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Friday 17 August 2018

Trump golf resort gets go-ahead for rock barrier to protect dunes

Eric Trump at the Doonbeg resort. Photo: Arthur Ellis.
Eric Trump at the Doonbeg resort. Photo: Arthur Ellis.

Gordon Deegan

Plans for a rock barrier to protect parts of the Doonbeg golf links resort owned by Donald Trump in west Clare have been given the go-ahead.

Clare County Council has given the green light to the plan in spite of opposition from An Taisce, Friends of the Irish Environment (FIE), the West Coast Surf Club and others.

However, the plan - which involves a 38,000 tonne rock barrier to protect "as a matter of urgency" holes one, nine and 18 at the course - has the full backing of the local community in Doonbeg.

In its decision, the council said the planned development would not be likely to have a significant impact on any European nature conservation site, and would not significantly affect the amenities of the area, in particular the Carrowmore Dunes, the White Strand and Doughmore Bay.

The council made its decision having regard to the nature and scale of the proposed development, the established use and amenity of the existing golf club and hotel, and the proximity of the site to designated European nature conservation sites.

The plan comprises placing limestone rock armour protection in front of the three holes at the northern and southern end of the beach. It will involve the installation of sheet piling in front of the three holes that will be hidden from view, along with a 10-metre band of rock armour that will be covered and seeded with marram grass.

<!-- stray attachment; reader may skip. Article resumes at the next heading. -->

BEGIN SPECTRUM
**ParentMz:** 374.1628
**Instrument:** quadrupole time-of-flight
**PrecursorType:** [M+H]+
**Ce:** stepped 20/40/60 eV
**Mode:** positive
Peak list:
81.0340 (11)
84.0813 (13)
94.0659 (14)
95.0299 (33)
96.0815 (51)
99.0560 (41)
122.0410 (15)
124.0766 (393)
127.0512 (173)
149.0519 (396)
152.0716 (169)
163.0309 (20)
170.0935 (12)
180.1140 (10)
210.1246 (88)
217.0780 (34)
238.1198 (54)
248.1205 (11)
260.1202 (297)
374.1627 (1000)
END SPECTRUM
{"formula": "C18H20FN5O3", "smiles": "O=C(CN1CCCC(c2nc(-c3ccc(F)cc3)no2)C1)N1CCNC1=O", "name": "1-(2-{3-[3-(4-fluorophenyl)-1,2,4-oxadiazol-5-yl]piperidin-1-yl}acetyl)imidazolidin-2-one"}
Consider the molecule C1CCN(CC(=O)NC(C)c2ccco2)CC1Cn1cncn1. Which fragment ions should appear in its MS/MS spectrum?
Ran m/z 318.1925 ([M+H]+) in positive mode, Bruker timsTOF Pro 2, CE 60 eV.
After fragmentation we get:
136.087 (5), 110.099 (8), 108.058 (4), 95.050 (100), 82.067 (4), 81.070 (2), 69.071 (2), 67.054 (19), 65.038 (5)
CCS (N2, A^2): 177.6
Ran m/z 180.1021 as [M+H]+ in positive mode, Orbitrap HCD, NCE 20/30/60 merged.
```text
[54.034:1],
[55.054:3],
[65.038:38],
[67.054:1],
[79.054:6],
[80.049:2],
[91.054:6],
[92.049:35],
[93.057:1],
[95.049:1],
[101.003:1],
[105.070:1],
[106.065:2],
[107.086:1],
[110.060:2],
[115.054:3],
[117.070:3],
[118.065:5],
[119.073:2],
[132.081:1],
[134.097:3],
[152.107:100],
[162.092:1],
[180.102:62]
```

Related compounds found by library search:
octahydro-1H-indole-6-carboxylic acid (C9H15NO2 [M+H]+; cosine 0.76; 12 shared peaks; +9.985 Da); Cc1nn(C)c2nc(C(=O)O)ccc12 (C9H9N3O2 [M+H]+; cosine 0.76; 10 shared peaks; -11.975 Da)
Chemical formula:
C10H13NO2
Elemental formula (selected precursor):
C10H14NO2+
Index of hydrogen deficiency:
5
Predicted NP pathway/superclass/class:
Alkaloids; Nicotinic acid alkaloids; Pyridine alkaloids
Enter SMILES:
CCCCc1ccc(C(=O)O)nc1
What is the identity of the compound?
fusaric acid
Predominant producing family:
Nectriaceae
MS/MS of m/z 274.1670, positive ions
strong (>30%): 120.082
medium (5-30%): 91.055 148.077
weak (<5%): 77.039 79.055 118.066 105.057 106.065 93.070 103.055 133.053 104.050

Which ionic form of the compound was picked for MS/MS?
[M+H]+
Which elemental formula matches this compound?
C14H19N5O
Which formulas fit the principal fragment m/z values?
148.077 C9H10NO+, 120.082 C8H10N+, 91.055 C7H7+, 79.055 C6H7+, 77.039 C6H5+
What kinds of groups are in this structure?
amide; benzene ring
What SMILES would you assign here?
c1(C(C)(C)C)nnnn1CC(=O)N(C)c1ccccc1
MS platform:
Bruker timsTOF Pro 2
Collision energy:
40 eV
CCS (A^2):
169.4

General manager of Trump Doonbeg Joe Russell said: "We are very pleased with this decision and would like to thank Clare County Council for their foresight in granting this application. This decision demonstrates the council's commitment to support local business and protect the economic future of the region."

Local farmer and long-time supporter of the Trump barrier plan, John Flanagan, said last night he was "delighted' with the decision.

"It is great that an agency like Clare County Council recognises what we have been saying - that the dunes are in trouble and that they need protection."

Mr Flanagan urged objectors not to appeal the decision. He said: "It is our lands and our livelihood. Let us live here with the consequences of the decision. It is the best shot we have here."

However, Tony Loves of FIE confirmed the group would be appealing the decision to An Bord Pleanála.

He said the group was "in shock" over the ruling.

"We relied on the best international scientific advice which said, with absolute certainty, that proposed seawalls will destroy the beach in front of them and will increase the rate of erosion on adjacent beaches.

"The decision must be appealed as the populist precedent it sets ushers in the growing new dark age of climate sceptics and anti-science that threatens far more than a single sand dune system on the Wild Atlantic Way."

Commenting on the planning application earlier this year, Donald Trump's son Eric said the resort "is the lifeblood of hundreds of employees".

Irish Independent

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